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Brian Jones was starting with a clean sheet of paper to draw up the detailed specification of the next generation parallel twin engine, codenamed Diana. Paul recalled in the telephone conversation how inspirational he and his colleagues had found their involvement with the Co-op, particularly the membership‟s total commitment to do whatever it took to keep Triumph in business. Accordingly, in his own time, he had continued to think about the Triumph twin‟s vibration problem. As a result of these deliberations he had come up with a simple, unique balancer design that solved the parallel twin‟s vibration. In recognition of the Triumph membership‟s dedication, he intended to give the balancer design to the Co-op. Paul Morton‟s device was indeed a simple solution to the age-old vibration problem inherent in all parallel twin cylinder engines. When now specified at the heart of the new Diana Triumph engine, it would balance out all primary and most secondary vibration, making the new Triumph twin smoother than a four. Whilst John Rosamond advised Paul Morton that he appreciated his extremely generous offer, it would have been wrong not to point out to our very good friend the precarious financial position Triumph was in, a position that could at any moment result in the Co-op slipping into receivership or liquidation. In view of this the Chairman suggested that a simple legal agreement be drawn up to enable Paul Morton to secure the return of his balancer design in the event the Co-op went into receivership or liquidation. The deal was done. The membership would enjoy the right to use Paul‟s gift whilst the Co-op remained in business.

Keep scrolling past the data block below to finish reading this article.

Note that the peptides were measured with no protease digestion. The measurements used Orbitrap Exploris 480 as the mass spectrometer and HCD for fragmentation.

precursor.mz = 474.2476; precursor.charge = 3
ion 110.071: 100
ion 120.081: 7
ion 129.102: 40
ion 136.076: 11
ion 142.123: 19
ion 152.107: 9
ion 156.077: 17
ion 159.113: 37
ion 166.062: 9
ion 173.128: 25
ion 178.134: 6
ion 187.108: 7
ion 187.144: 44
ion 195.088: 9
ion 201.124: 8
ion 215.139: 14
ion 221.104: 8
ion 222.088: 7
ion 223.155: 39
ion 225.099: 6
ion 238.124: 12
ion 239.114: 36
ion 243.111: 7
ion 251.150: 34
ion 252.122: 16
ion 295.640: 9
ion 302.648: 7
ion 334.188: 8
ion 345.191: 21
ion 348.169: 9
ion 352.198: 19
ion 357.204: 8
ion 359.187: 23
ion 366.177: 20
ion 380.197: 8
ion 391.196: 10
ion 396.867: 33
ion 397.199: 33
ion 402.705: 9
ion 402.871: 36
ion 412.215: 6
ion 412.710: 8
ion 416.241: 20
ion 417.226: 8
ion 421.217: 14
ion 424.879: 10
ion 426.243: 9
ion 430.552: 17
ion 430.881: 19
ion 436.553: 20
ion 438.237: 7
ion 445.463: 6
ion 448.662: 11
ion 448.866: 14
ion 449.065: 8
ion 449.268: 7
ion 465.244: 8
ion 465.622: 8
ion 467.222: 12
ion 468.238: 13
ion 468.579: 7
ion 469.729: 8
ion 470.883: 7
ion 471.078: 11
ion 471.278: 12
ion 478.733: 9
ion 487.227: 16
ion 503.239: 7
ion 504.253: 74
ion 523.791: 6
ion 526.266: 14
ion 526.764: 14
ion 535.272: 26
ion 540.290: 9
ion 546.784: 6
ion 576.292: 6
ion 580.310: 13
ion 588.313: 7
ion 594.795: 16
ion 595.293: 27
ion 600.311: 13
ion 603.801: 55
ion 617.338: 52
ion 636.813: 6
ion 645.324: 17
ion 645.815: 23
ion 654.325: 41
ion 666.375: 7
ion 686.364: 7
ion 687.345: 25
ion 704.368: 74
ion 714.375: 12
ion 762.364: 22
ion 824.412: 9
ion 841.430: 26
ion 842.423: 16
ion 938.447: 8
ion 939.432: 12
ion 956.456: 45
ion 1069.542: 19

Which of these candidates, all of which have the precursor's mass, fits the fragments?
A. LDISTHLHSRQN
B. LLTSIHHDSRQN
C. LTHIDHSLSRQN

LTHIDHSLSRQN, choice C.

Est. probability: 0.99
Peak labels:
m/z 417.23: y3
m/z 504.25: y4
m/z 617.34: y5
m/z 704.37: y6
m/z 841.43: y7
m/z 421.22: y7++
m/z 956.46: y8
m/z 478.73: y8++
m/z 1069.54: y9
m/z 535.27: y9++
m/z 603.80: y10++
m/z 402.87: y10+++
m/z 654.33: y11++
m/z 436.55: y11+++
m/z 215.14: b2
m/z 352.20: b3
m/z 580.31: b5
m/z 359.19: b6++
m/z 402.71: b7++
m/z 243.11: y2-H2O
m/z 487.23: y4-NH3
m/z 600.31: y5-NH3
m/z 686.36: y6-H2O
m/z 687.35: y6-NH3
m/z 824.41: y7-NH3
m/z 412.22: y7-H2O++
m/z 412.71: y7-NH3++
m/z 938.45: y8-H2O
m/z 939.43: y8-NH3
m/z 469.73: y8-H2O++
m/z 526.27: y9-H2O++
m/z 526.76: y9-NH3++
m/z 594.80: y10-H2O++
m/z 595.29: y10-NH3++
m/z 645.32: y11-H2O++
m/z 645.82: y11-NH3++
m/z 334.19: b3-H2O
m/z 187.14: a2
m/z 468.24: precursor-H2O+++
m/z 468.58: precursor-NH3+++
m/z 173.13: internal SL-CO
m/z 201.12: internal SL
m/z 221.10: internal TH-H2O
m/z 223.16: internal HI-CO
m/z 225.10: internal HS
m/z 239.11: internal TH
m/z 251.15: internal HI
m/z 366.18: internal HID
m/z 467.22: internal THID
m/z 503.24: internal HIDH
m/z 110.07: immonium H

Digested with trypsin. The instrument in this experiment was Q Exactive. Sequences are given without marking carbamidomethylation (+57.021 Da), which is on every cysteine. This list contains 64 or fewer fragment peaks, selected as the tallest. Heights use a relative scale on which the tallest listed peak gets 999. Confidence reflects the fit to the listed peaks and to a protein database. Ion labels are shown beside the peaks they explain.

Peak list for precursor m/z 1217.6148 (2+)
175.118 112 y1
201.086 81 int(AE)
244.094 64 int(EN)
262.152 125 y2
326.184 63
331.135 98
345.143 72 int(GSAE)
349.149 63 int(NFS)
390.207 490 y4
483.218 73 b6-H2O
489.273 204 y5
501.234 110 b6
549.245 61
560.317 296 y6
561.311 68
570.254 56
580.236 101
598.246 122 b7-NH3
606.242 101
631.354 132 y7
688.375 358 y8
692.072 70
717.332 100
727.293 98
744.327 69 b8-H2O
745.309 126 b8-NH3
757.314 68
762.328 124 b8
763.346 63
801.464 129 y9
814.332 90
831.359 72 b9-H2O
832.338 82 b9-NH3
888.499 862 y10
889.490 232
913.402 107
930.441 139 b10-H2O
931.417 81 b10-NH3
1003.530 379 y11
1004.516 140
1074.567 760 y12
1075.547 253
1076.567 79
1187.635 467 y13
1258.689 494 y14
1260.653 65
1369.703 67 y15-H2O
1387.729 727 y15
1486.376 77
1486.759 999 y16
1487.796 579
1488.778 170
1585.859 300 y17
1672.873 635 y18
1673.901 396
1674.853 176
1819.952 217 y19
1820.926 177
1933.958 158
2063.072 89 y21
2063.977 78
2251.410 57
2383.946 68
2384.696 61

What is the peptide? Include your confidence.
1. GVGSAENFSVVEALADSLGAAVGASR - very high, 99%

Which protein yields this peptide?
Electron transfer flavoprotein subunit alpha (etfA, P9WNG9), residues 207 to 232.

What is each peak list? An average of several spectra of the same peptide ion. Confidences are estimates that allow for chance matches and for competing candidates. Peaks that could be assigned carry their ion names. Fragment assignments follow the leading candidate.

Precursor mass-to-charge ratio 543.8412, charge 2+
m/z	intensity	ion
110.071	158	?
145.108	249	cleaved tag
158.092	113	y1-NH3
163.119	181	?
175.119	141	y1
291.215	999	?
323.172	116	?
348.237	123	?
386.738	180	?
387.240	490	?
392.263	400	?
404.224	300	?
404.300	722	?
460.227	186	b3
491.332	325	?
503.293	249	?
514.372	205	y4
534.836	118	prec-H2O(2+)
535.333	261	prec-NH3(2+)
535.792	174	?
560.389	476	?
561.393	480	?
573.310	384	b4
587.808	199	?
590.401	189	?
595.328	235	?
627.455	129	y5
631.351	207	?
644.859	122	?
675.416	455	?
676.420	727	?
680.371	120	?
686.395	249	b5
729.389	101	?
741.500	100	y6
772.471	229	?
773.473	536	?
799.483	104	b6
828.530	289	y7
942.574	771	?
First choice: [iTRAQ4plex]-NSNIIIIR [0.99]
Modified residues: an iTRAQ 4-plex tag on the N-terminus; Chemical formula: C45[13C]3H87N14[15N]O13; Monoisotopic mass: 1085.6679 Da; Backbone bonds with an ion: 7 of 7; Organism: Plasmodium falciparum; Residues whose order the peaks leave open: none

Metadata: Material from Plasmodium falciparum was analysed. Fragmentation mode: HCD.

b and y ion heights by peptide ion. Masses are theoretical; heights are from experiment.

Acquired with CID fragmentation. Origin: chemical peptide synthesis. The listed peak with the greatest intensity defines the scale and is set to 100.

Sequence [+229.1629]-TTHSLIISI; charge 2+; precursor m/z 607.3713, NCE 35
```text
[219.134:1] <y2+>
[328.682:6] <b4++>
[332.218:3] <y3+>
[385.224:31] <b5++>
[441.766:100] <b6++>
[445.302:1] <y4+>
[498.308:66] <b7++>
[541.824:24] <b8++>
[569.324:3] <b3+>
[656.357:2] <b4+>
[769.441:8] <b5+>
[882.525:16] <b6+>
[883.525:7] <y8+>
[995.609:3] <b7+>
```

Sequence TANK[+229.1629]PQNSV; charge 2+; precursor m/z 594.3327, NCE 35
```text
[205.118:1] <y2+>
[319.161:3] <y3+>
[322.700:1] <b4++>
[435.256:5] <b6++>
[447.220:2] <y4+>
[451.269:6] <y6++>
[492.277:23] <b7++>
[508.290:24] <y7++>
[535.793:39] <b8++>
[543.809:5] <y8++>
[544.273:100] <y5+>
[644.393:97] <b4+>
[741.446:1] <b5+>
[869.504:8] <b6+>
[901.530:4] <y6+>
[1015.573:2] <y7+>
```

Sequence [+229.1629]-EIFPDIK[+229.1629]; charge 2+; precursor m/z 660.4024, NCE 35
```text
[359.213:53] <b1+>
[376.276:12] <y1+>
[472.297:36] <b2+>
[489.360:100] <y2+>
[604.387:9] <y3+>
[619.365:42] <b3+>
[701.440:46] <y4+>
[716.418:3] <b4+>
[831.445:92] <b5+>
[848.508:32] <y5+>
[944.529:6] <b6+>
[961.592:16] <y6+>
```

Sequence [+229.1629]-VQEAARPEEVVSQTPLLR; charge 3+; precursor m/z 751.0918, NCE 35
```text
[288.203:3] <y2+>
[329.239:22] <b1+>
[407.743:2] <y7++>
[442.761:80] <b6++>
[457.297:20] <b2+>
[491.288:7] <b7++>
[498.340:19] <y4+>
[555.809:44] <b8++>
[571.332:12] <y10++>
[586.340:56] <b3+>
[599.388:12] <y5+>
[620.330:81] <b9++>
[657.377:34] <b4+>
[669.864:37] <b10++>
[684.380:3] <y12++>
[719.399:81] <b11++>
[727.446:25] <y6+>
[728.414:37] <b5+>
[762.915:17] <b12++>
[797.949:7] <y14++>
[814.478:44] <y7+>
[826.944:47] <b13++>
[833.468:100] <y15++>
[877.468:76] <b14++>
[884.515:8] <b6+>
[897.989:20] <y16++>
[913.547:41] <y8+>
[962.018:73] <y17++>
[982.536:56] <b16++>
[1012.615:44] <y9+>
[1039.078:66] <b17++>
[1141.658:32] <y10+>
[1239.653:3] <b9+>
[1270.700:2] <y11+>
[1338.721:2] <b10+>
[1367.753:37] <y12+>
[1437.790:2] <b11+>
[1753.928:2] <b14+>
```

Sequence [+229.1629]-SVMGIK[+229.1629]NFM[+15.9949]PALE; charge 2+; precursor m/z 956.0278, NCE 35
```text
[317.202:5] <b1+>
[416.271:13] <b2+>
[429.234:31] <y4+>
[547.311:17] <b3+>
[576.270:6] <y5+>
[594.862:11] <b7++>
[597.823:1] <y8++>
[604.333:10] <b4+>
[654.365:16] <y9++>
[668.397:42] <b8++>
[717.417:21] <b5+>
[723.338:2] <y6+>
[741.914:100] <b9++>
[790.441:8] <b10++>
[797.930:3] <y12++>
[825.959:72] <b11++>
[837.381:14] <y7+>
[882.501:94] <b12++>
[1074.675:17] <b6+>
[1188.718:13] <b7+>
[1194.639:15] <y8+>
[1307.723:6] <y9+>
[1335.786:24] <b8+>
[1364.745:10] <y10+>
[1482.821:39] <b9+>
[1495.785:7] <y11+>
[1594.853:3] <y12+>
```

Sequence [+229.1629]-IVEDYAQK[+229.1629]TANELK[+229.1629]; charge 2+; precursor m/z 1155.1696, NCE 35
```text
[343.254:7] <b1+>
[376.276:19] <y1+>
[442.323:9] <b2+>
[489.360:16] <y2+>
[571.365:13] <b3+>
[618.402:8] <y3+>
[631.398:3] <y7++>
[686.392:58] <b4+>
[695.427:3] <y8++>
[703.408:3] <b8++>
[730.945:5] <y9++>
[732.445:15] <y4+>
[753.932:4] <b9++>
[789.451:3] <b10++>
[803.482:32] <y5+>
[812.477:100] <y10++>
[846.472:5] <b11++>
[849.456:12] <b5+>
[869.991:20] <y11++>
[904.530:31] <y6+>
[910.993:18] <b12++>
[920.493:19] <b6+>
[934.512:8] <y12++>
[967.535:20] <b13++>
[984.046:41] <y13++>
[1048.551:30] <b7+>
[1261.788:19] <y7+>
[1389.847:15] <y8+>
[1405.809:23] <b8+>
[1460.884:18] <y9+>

press had been building the general public‟s and motorcycle trade‟s expectations regarding Triumph‟s 1983 model range. What the press, trade and general public did not expect and would catch them completely by surprise was the first appearance of Triumph‟s Super Sports

Senior Draughtsman Doug Mogano with the Phoenix after the 1983 NEC Show

900cc Phoenix. The NEC Press day impact was exactly as intended, guaranteeing mass media coverage of Triumph‟s showcase presentation. There was no doubt that journalists were very positive regarding the 1983 model range, the intended financial reconstruction and the „futuristic‟ 900cc Phoenix about which there was the expected clamour for technical details. We knew the NEC Press Day would provide the necessary international coverage to establish if there were any further private sector financial investors interested. Sadly the 1983 NEC Motorcycle Show was to be a last hurrah for the Co-op. The proposed financial restructuring and move back to Coventry foundered, within months the receivers were in, and